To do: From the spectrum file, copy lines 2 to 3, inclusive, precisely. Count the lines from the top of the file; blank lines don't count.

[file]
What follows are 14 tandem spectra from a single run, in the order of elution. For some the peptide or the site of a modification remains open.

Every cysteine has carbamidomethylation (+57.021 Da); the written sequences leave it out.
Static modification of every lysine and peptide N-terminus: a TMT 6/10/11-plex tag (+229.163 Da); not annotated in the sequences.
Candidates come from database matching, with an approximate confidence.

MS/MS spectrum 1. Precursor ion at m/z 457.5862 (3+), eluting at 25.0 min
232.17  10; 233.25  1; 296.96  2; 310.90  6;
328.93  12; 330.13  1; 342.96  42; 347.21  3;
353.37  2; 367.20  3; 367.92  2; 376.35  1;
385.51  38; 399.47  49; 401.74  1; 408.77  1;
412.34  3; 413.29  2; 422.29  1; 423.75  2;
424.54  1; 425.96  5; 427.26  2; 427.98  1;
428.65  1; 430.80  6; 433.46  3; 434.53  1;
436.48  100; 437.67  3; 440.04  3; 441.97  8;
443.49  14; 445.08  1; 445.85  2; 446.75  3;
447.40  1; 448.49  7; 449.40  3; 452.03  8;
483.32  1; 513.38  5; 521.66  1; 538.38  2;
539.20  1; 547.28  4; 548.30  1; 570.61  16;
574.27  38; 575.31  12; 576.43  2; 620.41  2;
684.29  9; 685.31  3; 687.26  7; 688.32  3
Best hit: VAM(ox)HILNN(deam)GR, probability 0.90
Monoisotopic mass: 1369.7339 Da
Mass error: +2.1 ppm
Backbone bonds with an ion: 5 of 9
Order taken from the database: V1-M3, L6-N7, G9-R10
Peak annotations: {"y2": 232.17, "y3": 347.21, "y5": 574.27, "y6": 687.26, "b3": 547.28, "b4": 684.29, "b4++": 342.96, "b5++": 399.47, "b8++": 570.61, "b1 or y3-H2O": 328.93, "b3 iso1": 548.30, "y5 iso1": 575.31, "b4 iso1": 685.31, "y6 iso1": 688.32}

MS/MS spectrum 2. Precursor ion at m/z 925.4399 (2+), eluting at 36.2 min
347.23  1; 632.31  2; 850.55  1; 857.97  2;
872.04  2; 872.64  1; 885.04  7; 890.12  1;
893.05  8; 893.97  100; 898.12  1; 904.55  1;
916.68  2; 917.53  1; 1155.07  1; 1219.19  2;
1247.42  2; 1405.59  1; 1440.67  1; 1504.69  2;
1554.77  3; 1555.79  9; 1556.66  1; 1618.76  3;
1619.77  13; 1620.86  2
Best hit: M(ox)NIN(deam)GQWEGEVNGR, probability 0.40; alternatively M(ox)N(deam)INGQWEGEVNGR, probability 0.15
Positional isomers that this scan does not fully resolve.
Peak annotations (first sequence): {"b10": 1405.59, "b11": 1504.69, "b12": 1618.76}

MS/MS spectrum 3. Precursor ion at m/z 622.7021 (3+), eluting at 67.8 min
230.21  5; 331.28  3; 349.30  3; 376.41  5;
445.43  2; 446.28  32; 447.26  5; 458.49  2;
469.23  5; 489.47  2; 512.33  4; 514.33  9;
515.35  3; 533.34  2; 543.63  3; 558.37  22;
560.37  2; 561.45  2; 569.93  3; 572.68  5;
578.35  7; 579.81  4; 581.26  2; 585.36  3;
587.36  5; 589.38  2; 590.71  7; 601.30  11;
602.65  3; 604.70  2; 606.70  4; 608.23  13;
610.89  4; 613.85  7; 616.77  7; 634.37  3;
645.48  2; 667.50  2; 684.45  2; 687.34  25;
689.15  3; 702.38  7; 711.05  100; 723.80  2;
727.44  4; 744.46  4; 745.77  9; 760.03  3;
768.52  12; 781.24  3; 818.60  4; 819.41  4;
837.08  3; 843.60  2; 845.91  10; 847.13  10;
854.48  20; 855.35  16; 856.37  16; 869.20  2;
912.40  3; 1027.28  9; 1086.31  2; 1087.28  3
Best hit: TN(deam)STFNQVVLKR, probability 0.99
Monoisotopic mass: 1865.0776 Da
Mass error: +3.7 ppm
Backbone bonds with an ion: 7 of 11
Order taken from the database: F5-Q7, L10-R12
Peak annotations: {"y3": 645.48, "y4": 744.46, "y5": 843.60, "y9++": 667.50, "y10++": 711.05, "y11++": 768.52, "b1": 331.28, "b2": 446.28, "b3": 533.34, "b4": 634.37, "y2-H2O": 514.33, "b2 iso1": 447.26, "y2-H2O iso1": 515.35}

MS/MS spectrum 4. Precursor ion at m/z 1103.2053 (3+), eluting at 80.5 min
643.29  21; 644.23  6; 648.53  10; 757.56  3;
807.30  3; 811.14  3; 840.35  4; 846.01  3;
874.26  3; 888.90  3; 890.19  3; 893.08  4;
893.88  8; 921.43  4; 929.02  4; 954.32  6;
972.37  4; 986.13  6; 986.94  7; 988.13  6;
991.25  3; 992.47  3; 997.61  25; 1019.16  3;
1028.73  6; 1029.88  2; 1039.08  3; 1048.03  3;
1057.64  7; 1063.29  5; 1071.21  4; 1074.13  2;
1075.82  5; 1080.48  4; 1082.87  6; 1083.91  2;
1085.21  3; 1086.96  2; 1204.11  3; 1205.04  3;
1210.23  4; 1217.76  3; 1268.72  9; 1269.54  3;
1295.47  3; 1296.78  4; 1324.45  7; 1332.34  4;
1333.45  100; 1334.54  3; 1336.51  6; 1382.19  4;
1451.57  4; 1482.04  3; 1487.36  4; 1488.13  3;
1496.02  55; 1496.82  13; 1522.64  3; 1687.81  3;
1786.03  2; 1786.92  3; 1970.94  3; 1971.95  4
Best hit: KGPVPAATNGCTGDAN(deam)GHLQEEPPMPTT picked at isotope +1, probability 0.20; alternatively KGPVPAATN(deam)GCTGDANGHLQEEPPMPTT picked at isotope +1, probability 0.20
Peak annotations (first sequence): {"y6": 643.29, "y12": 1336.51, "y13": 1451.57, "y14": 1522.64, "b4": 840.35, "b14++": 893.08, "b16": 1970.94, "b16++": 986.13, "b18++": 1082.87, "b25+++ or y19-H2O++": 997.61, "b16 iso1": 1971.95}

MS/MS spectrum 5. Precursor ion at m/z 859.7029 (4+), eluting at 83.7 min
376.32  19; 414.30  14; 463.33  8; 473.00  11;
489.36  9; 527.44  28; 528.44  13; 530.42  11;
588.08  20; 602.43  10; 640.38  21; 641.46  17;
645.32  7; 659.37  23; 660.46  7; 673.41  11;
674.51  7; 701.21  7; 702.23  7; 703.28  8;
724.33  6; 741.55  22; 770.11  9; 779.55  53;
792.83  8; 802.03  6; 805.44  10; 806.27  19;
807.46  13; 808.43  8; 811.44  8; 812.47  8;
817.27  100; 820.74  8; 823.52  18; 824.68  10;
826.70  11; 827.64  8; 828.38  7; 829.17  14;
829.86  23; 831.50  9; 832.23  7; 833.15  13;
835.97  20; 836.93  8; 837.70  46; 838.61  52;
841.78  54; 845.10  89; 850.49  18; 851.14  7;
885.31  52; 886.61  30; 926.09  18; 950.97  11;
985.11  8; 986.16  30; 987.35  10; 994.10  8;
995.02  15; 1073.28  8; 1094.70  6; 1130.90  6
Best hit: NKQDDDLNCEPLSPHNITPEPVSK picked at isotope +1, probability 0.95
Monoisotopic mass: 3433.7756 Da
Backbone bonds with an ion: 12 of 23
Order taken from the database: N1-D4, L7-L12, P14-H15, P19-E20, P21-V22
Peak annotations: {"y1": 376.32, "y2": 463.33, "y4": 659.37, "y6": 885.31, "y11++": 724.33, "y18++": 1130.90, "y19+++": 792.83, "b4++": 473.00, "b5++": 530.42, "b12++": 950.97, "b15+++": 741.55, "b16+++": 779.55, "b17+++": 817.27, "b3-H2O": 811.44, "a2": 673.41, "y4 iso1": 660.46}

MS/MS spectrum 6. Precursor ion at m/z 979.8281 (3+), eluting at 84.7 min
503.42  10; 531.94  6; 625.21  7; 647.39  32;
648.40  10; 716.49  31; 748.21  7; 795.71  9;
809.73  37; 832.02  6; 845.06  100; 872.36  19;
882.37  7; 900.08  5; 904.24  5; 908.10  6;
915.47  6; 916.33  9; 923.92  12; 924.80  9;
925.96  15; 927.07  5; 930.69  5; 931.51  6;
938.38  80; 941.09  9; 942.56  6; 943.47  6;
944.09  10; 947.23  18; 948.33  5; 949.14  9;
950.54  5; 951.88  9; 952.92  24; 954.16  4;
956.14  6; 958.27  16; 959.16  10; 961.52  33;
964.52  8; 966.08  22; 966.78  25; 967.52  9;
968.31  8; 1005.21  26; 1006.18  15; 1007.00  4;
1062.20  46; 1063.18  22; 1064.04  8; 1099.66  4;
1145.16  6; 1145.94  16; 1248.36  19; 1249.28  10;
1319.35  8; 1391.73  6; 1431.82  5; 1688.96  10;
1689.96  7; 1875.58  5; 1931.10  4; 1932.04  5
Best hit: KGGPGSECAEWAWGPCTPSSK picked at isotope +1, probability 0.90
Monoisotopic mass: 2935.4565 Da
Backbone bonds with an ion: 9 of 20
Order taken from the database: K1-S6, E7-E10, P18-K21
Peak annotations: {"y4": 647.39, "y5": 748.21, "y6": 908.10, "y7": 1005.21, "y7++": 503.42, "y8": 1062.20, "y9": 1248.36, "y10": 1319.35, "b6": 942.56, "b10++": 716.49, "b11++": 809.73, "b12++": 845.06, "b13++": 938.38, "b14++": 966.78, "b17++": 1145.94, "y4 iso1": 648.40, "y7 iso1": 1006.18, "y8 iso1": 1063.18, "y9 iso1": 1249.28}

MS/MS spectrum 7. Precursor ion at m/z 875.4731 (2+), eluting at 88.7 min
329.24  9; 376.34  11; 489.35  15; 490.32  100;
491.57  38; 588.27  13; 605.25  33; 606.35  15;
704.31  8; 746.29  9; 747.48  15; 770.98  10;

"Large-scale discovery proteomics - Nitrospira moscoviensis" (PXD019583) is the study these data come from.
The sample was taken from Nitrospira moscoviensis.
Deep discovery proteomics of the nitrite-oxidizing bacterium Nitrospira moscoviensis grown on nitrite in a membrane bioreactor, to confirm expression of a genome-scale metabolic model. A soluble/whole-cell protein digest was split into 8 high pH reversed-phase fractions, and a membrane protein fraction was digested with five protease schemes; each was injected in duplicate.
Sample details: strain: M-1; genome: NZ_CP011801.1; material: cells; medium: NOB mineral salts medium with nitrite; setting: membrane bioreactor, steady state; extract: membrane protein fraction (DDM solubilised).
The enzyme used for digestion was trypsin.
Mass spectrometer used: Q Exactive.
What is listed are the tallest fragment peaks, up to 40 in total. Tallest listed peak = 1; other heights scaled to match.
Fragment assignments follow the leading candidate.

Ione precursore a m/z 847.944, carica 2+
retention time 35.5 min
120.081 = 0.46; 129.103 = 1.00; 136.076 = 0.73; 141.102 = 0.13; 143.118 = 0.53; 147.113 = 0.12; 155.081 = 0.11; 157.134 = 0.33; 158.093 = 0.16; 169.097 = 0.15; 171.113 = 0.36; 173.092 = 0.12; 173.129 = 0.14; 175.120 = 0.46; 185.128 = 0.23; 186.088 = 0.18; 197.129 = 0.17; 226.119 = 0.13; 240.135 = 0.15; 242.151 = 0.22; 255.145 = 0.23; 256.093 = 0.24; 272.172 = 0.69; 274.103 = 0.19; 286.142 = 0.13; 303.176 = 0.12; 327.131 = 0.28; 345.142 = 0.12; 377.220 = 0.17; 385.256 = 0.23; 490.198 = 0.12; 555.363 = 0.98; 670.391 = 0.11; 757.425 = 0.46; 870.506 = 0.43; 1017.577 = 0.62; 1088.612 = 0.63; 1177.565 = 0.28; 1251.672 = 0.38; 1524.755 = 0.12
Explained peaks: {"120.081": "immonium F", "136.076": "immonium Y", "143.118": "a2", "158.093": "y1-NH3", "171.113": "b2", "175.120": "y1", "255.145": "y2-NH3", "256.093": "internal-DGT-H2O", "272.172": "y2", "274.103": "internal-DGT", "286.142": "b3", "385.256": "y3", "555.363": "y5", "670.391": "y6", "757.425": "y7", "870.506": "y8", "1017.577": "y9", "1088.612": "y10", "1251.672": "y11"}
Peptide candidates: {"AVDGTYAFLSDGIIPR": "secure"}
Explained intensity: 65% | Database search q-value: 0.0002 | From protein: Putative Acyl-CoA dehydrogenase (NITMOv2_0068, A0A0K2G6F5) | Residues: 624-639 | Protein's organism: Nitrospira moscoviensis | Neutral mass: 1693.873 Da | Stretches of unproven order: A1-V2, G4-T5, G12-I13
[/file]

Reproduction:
Every cysteine has carbamidomethylation (+57.021 Da); the written sequences leave it out.
Static modification of every lysine and peptide N-terminus: a TMT 6/10/11-plex tag (+229.163 Da); not annotated in the sequences.